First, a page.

The indoor/outdoor area of this two-level house over looking Auckland's Waitemata harbour functions as the heart and soul of the home, says the architect Daniel Marshall.
The plan: "We wanted a space that could be viewed from all areas in the house, and to create a sense of calm through the planting, the sound and reflection of the water falling across the levels, and through using a restrained room is the central element around which the circulation is arranged, even though the ground drops a full level over the width of the house. I was very interested in Japanese gardens and architecture, particularly the way water is used to mark a journey and provide points of reflection."
Material with impact: "The cortex steel that we used to frame the concrete steps and the edges of the falling water ponds was the best find."
Introspection and harmony: "The room is intended to be the focus when one looks inward; It's a counterpoint to the expansive sea views. It's an area of introspection and harmony."
The judges said: "An imaginative and clever concept that pulls the house aesthetic together."
The en suite in this Auckland renovation by architect Daniel Marshall was designed to embrace a feeling of luxury or, as Daniel puts it, be "a place of refuge". The style and materials reflect the early 1970s architecture of the home but are updated with a refined twist.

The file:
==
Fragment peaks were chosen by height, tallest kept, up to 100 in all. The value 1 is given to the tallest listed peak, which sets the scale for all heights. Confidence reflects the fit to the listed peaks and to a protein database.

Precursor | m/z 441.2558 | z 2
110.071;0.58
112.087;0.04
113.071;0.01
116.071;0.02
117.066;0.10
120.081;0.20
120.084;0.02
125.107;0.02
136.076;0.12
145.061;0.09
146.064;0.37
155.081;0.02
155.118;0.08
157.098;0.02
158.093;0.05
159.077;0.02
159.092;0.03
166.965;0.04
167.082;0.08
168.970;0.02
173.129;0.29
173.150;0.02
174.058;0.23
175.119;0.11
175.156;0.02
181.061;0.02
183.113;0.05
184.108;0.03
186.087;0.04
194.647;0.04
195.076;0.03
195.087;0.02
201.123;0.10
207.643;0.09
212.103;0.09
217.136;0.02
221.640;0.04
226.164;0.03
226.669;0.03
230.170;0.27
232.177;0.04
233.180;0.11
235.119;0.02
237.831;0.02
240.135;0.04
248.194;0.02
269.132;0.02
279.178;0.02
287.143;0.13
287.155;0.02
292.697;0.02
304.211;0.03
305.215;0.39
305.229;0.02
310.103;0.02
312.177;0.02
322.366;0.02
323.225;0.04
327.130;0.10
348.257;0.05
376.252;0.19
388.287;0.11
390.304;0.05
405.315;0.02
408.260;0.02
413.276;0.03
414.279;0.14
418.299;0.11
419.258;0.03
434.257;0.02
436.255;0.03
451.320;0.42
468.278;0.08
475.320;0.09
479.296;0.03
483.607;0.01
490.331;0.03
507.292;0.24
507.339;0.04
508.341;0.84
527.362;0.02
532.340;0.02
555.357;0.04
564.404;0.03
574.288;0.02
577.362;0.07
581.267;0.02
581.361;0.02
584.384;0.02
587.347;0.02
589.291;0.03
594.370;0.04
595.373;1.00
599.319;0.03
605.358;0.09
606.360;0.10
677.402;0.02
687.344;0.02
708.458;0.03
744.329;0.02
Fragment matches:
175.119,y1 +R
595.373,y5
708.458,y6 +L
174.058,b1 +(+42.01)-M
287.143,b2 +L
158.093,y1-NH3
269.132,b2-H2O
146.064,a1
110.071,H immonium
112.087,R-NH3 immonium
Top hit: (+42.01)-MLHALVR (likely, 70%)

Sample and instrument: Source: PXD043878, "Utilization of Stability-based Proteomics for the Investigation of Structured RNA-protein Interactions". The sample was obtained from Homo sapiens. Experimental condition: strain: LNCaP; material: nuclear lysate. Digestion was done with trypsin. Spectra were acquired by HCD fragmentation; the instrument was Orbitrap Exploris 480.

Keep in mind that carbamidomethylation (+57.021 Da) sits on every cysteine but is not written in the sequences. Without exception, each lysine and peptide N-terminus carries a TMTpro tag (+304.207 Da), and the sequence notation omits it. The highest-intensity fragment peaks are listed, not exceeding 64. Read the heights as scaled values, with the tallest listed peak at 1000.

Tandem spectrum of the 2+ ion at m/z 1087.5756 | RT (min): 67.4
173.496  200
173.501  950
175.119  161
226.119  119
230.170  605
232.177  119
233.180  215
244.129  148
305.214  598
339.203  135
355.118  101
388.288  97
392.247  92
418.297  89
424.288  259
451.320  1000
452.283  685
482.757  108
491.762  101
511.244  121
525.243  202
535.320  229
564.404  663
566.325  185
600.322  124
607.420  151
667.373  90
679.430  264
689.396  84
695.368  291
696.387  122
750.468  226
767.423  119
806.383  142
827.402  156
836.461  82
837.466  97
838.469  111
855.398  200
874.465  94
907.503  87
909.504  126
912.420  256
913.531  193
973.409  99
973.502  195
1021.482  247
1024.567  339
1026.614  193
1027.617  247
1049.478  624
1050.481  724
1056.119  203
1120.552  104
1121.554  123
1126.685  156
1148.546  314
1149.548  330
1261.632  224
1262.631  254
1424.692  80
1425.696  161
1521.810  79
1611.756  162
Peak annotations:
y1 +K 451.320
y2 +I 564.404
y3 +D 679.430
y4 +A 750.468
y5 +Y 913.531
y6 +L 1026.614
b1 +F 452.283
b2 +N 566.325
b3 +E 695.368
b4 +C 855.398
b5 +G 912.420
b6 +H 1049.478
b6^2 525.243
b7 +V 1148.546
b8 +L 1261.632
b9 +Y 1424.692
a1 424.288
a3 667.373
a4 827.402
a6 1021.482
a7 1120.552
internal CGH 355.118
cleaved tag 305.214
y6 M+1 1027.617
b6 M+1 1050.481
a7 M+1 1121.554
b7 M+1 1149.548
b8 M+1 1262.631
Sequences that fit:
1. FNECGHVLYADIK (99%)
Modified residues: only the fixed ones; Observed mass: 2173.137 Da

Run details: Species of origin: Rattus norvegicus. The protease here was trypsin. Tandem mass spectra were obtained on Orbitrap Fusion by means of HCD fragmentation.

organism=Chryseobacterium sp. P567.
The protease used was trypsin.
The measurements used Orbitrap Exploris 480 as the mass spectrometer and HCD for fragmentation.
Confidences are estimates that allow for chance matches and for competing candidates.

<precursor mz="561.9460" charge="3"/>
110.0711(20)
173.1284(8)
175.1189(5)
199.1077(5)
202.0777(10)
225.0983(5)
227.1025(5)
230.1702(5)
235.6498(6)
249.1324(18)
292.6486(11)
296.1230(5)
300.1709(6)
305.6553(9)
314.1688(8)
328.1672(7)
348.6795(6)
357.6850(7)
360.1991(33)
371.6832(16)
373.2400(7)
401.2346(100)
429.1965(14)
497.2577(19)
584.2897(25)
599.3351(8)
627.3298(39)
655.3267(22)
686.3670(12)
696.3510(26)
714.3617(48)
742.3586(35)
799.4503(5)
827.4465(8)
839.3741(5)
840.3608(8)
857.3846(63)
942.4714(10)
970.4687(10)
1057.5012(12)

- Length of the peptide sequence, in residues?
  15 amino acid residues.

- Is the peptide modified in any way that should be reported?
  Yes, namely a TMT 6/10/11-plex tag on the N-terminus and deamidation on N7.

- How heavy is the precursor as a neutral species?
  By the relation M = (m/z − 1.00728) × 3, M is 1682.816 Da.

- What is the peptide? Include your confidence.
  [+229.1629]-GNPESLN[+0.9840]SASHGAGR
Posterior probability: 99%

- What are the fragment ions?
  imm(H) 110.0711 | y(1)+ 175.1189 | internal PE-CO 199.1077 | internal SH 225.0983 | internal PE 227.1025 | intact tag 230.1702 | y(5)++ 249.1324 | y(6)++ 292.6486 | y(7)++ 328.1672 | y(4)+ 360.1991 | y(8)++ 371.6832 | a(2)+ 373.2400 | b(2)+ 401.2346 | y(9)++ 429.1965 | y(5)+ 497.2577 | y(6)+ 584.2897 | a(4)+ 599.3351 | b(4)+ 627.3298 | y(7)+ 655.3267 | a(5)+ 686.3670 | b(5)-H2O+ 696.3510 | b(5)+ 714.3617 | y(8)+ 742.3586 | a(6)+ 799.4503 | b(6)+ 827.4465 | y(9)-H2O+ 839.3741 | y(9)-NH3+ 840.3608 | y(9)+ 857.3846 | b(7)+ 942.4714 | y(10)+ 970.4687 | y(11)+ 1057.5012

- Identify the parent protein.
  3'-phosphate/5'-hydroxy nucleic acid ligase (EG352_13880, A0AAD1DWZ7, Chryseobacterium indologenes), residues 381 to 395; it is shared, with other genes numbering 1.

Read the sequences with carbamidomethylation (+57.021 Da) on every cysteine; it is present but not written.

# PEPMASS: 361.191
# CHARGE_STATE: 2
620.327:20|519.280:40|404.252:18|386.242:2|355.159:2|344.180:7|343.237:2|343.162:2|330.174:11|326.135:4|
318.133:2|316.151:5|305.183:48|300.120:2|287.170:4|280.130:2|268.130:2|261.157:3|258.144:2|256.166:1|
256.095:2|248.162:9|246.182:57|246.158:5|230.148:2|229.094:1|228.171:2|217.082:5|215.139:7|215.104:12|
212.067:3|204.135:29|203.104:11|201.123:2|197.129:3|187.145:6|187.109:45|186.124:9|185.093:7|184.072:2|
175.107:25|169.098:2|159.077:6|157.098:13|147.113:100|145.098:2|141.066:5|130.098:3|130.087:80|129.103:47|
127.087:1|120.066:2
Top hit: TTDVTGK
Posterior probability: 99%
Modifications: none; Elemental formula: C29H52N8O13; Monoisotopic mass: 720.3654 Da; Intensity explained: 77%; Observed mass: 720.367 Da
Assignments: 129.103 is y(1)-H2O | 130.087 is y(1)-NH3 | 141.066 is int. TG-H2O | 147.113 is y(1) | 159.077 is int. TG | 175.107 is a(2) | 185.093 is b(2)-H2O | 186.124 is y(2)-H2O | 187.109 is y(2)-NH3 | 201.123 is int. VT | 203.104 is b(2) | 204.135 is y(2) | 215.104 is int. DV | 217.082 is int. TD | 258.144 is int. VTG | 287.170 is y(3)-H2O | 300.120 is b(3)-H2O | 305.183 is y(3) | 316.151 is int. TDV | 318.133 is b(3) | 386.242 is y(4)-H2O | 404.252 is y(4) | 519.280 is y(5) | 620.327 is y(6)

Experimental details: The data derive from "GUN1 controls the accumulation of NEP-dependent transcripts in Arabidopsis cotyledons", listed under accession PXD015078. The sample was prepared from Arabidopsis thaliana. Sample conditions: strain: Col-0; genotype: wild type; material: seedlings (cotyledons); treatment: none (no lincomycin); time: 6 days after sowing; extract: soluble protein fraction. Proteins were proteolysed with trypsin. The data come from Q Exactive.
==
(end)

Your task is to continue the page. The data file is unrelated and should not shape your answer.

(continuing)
Connectivity: "I like an ensuite to be as connected as possible to the bedroom, so I always pursue a strategy of enclosing the functions that require more privacy while leaving the rest of the bathroom - the vanity area for instance - open for access to and form the bedroom."
The colour choices: "We deliberately used darker tones, with liquorice glass mosaic tiles on the walls and a moody brown limestone tile for the flooring. Walnut cabinetry and black exterior louvres added to the effect. We wanted the feeling of a moody, luxe spa."
The main focus: "The freestanding bath that is highlighted by the limestone wall, which hides the shower and the toilet."
The judges said: "We loved the moodiness and the juxtaposition between the two tiles. It's tactile and powerful."